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JAMA Neurol. 2018 Dec 21. doi: 10.1001/jamaneurol.2018.4053. [Epub ahead of print]

Clinical, Radiologic, and Prognostic Features of Myelitis Associated With Myelin Oligodendrocyte Glycoprotein Autoantibody.

Author information

1
Department of Neurology, Mayo Clinic College of Medicine, Rochester, Minnesota.
2
Department of Laboratory Medicine and Pathology, Mayo Clinic College of Medicine, Rochester, Minnesota.
3
Department of Radiology (Division of Neuroradiology), Mayo Clinic College of Medicine, Rochester, Minnesota.
4
Department of Ophthalmology, Mayo Clinic College of Medicine, Rochester, Minnesota.
5
Department of Pediatrics, University of Colorado School of Medicine, Aurora.
6
Department of Neurology, University of Colorado School of Medicine, Aurora.

Abstract

Importance:

Recognizing the characteristics of myelin oligodendrocyte glycoprotein autoantibody (MOG-IgG) myelitis is essential for early accurate diagnosis and treatment.

Objective:

To evaluate the clinical, radiologic, and prognostic features of MOG-IgG myelitis and compare with myelitis with aquaporin-4-IgG (AQP4-IgG) and multiple sclerosis (MS).

Design, Setting, and Participants:

We retrospectively identified 199 MOG-IgG-positive Mayo Clinic patients from January 1, 2000, through December 31, 2017, through our neuroimmunology laboratory. Fifty-four patients met inclusion criteria of (1) clinical myelitis; (2) MOG-IgG positivity; and (3) medical records available. We excluded 145 patients without documented myelitis. Myelitis of AQP4-IgG (n = 46) and MS (n = 26) were used for comparison.

Main Outcomes and Measures:

Outcome variables included modified Rankin score and need for gait aid. A neuroradiologist analyzed spine magnetic resonance imaging of patients with MOG-IgG and control patients blinded to diagnosis.

Results:

Of 54 included patients with MOG-IgG myelitis, the median age was 25 years (range, 3-73 years) and 24 were women (44%). Isolated transverse myelitis was the initial manifestation in 29 patients (54%), and 10 (19%) were initially diagnosed as having viral/postviral acute flaccid myelitis. Cerebrospinal fluid-elevated oligoclonal bands occurred in 1 of 38 (3%). At final follow-up (median, 24 months; range, 2-120 months), 32 patients (59%) had developed 1 or more relapses of optic neuritis (n = 31); transverse myelitis (n = 7); or acute disseminated encephalomyelitis (n = 1). Clinical features favoring MOG-IgG myelitis vs AQP4-IgG or MS myelitis included prodromal symptoms and concurrent acute disseminated encephalomyelitis. Magnetic resonance imaging features favoring MOG-IgG over AQP4-IgG or MS myelitis were T2-signal abnormality confined to gray matter (sagittal line and axial H sign) and lack of enhancement. Longitudinally extensive T2 lesions were of similar frequency in MOG-IgG and AQP4-IgG myelitis (37 of 47 [79%] vs 28 of 34 [82%]; P = .52) but not found in MS. Multiple spinal cord lesions and conus involvement were more frequent with MOG-IgG than AQP4-IgG but not different from MS. Wheelchair dependence at myelitis nadir occurred in one-third of patients with MOG-IgG and AQP4-IgG but never with MS, although patients with MOG-IgG myelitis recovered better than those with AQP4-IgG.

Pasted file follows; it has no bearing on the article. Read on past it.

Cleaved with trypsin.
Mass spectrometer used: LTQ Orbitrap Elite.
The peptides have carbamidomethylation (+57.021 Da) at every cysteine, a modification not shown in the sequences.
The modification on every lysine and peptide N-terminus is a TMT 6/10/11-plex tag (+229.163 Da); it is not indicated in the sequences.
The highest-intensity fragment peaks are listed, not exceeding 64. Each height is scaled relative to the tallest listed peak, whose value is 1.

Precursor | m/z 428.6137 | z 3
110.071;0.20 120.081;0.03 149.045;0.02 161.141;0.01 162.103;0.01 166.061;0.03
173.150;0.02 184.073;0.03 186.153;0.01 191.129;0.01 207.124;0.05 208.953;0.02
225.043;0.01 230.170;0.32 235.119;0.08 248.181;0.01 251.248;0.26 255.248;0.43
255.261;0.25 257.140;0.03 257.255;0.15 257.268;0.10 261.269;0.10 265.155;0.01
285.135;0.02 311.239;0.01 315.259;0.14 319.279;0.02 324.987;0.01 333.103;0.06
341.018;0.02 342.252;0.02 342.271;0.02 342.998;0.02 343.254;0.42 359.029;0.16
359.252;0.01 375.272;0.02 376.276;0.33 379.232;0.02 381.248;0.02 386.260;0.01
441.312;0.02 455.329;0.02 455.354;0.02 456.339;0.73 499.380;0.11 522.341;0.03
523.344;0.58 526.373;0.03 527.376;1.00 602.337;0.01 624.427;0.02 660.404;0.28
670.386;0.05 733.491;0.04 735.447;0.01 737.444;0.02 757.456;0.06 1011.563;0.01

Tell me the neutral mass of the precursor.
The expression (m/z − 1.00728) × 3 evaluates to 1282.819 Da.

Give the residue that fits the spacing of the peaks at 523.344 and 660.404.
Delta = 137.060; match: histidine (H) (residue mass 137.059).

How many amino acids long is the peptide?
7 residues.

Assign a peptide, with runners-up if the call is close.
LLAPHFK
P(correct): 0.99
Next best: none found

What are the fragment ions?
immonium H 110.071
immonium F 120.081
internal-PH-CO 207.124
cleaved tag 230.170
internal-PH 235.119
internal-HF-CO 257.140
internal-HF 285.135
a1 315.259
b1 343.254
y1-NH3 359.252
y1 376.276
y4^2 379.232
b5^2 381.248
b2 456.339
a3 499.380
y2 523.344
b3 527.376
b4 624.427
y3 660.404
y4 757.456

Conclusions and Relevance:

Myelitis is an early manifestation of MOG-IgG-related disease and may have a clinical phenotype of acute flaccid myelitis. We identified a variety of clinical and magnetic resonance imaging features that may help clinicians identify those at risk in whom MOG-IgG should be tested.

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